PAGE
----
In the afternoon we visited the Empire State Building (ESB). We were informed of zero visibility up on the observation deck on top of ESB because of the bad weather before we started ascending. However, now that we are here, isn't it a regret if we don't ascend to the top? So we took the elevator to the top of ESB. We looked into the distance and, sure enough, everything was in haziness. Waterland sighed with emotion: It would be a regret if we would not have climbed to the top, but even if we had climbed to the top it remained a regret!
ESB was named after Empire State, a nickname of New York State. It is located at 350 Fifth Avenue (between 33rd and 34th Streets) in New York City and was constructed on the site of the former Astoria Hotel. The construction started on March 17, 1930. Cornerstone was laid on September 17, 1930 by former New York governor Alfred E. Smith. The construction took just over 18 months and was completed about a month and half ahead of schedule and about $5 million under budget. President Herbert Hoover officially opened the building on May 1, 1931 by pressing a button from the White House that turned on the building's lights. Tallest building in the world from 1931-1972, ESB was surpassed by One World Trade Center. However, ESB regained the city's "tallest" title on September 11, 2001.
There are several numbers to describe the height of ESB. The total height of the building, including the lightning rod, is 1,454 feet. The height of the building from the ground to its tip is usually given as 1,250 feet. The measurement from the ground to the 102nd floor observatory is 1,224 feet and from the ground to the 86th floor observatory is 1,050 feet. There are 1,575 steps from the lobby to the 86th floor and 1,860 steps from street level to 102nd floor.
The building was constructed with 10 million bricks and 60,000 tons of structural steel. It incorporates 1,886 kilometers (1,172 miles) of elevator cables, 6,400 windows and weighs 331,000 tons.
The facade is composed of more than 200,000 cubic feet of Indiana limestone and granite, and utilizes several setbacks to offset the optical distortion of its 102-story height. Initially the building was intended to have a flat roof until a "hat" or metal-plated tower on top of the building was designed. It initially served double duty as a zeppelin mooring mast and an observatory. Yet it was used for only one zeppelin landing because the winds were too strong at such heights making mooring dangerous and also because the golden age of zeppelins was quickly slipping into the past. A broadcasting antenna was added to the building in 1951 putting the almost vacant metallic tower at the top to use as a storage area for broadcasting equipment. The height of the antenna has been increased from 1,454 feet to 1,472 feet.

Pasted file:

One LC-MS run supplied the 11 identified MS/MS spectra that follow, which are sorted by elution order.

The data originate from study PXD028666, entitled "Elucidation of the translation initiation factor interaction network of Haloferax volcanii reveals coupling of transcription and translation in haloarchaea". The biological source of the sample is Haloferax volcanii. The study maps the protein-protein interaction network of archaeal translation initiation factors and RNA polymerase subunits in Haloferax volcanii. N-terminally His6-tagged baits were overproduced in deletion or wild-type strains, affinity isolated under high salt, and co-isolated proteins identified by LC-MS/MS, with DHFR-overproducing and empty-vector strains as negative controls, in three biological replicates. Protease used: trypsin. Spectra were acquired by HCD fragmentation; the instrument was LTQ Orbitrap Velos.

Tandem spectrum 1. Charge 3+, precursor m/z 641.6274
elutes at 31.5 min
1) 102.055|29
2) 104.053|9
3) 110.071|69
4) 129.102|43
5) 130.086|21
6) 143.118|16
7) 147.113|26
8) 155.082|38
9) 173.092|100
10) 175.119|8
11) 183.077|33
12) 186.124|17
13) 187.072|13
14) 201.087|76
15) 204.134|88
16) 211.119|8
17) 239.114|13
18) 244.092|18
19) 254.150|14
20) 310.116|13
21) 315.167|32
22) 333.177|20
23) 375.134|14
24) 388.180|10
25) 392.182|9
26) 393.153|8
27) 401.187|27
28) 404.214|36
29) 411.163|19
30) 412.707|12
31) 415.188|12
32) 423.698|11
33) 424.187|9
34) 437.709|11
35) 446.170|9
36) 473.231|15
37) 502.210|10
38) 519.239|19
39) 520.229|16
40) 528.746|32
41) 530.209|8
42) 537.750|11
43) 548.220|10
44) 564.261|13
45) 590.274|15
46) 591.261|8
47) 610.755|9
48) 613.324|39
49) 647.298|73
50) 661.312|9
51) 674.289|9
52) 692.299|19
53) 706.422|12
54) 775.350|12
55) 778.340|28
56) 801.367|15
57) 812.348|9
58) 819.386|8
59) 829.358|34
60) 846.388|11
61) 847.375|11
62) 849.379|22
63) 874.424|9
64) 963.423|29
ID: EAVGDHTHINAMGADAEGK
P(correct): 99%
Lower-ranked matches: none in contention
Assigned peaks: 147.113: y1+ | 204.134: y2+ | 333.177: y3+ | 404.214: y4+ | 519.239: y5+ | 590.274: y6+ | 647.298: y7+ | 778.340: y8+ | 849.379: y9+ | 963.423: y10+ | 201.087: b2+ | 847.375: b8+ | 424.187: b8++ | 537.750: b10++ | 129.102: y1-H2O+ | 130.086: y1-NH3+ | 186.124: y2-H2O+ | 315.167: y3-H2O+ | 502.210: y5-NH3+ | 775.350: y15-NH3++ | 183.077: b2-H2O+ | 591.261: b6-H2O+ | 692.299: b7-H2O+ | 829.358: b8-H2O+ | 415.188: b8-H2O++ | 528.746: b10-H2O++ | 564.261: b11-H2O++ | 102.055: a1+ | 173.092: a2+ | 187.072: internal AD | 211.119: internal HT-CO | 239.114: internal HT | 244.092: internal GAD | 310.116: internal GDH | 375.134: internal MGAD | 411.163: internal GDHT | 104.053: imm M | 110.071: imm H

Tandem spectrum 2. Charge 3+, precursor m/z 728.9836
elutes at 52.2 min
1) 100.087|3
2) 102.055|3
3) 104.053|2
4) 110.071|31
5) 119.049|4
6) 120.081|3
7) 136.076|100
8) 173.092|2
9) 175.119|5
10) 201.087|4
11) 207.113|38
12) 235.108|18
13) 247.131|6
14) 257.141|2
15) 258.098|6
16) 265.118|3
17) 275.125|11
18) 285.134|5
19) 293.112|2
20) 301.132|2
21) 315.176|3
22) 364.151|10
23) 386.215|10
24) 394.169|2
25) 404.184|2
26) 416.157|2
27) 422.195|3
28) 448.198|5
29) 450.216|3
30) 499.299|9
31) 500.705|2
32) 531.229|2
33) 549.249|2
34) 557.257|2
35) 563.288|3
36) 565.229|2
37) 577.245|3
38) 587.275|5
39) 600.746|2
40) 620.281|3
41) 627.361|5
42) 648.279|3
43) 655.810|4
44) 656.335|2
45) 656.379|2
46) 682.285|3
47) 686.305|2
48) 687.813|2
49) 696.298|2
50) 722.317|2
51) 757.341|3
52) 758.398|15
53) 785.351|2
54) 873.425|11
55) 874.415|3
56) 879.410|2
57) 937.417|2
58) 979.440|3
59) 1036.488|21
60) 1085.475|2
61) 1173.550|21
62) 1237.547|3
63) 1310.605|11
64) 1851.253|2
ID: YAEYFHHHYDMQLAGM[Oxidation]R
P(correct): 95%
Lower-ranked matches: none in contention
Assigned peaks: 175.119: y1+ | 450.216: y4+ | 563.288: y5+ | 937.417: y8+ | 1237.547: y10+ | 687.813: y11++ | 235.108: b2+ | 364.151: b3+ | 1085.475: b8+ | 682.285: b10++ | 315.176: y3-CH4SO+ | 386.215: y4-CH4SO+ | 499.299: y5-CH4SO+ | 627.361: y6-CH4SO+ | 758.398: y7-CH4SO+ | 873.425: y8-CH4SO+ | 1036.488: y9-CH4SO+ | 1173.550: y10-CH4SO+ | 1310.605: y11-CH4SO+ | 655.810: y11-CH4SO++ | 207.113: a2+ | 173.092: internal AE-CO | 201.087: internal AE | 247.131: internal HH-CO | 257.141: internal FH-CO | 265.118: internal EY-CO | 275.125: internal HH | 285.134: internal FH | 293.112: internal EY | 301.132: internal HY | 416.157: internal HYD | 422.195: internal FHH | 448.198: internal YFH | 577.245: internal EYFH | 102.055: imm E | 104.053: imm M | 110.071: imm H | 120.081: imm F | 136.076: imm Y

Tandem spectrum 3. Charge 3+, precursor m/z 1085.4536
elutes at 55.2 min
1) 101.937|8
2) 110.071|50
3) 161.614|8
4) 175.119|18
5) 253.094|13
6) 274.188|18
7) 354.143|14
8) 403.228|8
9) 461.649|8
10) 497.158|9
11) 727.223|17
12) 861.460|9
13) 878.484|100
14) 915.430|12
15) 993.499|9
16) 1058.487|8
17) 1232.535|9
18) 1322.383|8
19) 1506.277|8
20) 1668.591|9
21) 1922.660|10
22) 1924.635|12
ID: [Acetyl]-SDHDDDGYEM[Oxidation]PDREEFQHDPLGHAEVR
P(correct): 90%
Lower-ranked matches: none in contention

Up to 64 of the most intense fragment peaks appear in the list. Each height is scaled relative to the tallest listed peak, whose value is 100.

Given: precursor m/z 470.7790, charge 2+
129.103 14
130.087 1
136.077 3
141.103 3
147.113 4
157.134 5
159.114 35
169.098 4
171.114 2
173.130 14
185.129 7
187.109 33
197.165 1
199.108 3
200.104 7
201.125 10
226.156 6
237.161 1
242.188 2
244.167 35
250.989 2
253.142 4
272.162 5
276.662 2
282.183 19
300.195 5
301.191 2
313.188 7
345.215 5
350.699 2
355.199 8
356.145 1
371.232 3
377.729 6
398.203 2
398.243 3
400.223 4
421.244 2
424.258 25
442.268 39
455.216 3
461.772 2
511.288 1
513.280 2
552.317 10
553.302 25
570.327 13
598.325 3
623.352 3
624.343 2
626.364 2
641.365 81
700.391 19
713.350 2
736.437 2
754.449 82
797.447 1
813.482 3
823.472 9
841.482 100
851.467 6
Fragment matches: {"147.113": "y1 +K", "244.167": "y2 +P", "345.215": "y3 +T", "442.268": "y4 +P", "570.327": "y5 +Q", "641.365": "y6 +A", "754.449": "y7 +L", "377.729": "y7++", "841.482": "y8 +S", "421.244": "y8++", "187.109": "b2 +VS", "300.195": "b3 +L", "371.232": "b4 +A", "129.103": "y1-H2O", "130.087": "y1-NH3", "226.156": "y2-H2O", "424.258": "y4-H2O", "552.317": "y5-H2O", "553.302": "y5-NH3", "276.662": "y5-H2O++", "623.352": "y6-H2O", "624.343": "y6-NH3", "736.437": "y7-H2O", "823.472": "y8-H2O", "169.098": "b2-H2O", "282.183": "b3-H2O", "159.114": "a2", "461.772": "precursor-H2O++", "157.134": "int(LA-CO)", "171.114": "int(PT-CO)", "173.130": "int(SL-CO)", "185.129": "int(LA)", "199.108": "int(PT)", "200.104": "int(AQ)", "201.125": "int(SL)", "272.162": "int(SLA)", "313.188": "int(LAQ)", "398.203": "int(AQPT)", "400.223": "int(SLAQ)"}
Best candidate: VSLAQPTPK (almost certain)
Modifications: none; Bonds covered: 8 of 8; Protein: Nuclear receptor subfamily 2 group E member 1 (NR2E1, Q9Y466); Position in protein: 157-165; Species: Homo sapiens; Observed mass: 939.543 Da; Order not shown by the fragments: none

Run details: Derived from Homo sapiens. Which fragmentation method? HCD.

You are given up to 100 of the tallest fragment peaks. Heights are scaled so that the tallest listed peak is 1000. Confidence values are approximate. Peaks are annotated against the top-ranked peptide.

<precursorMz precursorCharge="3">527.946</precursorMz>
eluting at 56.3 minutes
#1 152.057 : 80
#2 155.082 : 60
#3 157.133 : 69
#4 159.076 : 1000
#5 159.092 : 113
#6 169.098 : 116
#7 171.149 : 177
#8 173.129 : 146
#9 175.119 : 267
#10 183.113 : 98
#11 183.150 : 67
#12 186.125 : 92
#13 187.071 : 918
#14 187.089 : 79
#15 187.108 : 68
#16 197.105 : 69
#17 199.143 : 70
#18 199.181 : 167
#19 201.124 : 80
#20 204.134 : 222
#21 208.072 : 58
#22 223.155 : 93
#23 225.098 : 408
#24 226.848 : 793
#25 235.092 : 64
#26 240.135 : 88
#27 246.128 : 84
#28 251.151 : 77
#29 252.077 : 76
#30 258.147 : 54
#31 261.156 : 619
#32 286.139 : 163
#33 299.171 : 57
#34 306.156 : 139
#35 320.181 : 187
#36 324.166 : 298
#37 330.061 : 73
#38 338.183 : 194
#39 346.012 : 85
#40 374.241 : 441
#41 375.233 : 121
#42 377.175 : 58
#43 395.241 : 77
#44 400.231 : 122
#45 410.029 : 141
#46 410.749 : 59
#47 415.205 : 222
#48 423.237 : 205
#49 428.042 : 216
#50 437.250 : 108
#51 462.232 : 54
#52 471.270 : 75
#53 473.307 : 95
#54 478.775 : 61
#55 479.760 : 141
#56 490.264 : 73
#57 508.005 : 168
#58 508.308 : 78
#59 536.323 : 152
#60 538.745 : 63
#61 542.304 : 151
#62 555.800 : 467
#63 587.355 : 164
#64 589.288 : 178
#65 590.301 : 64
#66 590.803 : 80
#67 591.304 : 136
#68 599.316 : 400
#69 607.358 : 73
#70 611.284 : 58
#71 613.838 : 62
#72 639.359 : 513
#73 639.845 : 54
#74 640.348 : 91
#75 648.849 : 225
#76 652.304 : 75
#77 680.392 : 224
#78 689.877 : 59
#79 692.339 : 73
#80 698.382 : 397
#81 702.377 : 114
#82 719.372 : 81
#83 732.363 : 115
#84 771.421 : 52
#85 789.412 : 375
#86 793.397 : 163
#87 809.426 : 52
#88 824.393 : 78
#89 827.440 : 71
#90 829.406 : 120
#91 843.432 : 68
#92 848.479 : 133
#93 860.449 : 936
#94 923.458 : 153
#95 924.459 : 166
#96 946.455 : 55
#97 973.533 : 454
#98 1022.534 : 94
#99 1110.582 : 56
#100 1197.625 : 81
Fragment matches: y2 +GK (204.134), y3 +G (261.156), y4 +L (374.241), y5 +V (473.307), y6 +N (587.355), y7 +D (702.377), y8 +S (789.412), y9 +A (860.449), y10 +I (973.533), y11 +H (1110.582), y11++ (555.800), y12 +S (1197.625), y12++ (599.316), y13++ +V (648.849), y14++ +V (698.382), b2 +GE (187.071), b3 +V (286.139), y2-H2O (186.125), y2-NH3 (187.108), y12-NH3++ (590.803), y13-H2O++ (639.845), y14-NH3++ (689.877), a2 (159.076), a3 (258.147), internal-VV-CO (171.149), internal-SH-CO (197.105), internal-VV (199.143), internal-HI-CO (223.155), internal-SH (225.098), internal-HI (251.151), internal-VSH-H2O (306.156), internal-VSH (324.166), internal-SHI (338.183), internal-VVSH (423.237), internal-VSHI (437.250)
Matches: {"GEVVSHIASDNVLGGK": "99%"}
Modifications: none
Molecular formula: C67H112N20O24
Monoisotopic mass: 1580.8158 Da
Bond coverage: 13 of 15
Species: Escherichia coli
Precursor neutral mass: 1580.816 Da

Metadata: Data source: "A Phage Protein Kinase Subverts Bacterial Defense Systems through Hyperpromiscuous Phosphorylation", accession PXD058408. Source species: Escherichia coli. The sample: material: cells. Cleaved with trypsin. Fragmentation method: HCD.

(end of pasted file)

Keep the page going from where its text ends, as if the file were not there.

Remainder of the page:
ESB is a legend. Built in the midst of the Depression, it was, and still remains a testament to American fortitude and ingenuity. The building itself cost $24,718,000 to build (nearly half the expected cost because of the Great Depression). Including the property on which the building sits, the total cost for ESB was $40,948,900.
An international icon, ESB has been visited by more than 117 million people, who come to marvel at the 80-mile view into New Jersey, Pennsylvania, Connecticut and Massachusetts. However, history witnessed some tragedies here. On a Saturday morning in July 1945, a US B-25 Bomber crashed into the 79th floor offices of the Catholic War Relief Services. 14 people died. Despite suffering some fire damage and a 20-foot gash, ESB opened back up for business on Monday. At least 32 people jumped to their deaths off the observation deck on the top during the deck's operation.
Soon after opening ESB became a major tourist attraction, attracting many famous people, including the French Prime Minister, Albert Einstein, Winston Churchill, Pope Pius XII, Fidel Castro and Queen Elisabeth II, to name a few. ESB was declared Landmark by the New York City Landmarks Preservation Commission on May 18, 1981. It was listed on State & National Register of Historic Places on December 20, 1982. It was declared a National Historic Landmark on October 23, 1986. At present, ESB is mostly filled with rentable space for businesses.
After the 9.11 incident, everyone who enters ESB should go through the security check for fear that terrorists should attack it. Though the security check procedure here is not so strict as that at the airport, visitors should be asked to go zigzag along a line ten times longer than the short way directly into the elevator.
When we left ESB, it was getting dark and we went to the hotel. Milford Plaza Hotel is a hotel with a high rate of occupation as it is located close to Broadway. Visitors who have come to Broadway from all corners of the globe will surely stay in here. I used the hotel in 2005. Its conditions were satisfactory if we didn't care the small capacity of the rooms.
Disney's musical play The Lion King
In the evening, we watched Disney's musical play The Lion King in a Broadway theater.
Here is a plot summary for it. The king of all lions, Mufasa has a baby called Simba. This greatly angers Mufasa's brother Scar, who would have been next in line to the throne. Scar plots to kill Simba and Mufasa, and leads them to a gorge. There Mufasa is killed by a herd of Wildebeest, and Simba is led to believe by Scar that he is responsible for his death. Simba then flees the kingdom in shame, and Scar becomes king of the pridelands. After several years, in which time Simba has grown up, he returns with the help of some new friends to the pridelands, where he has a final battle with Scar and wins back the pridelands, completing the "Circle of Life".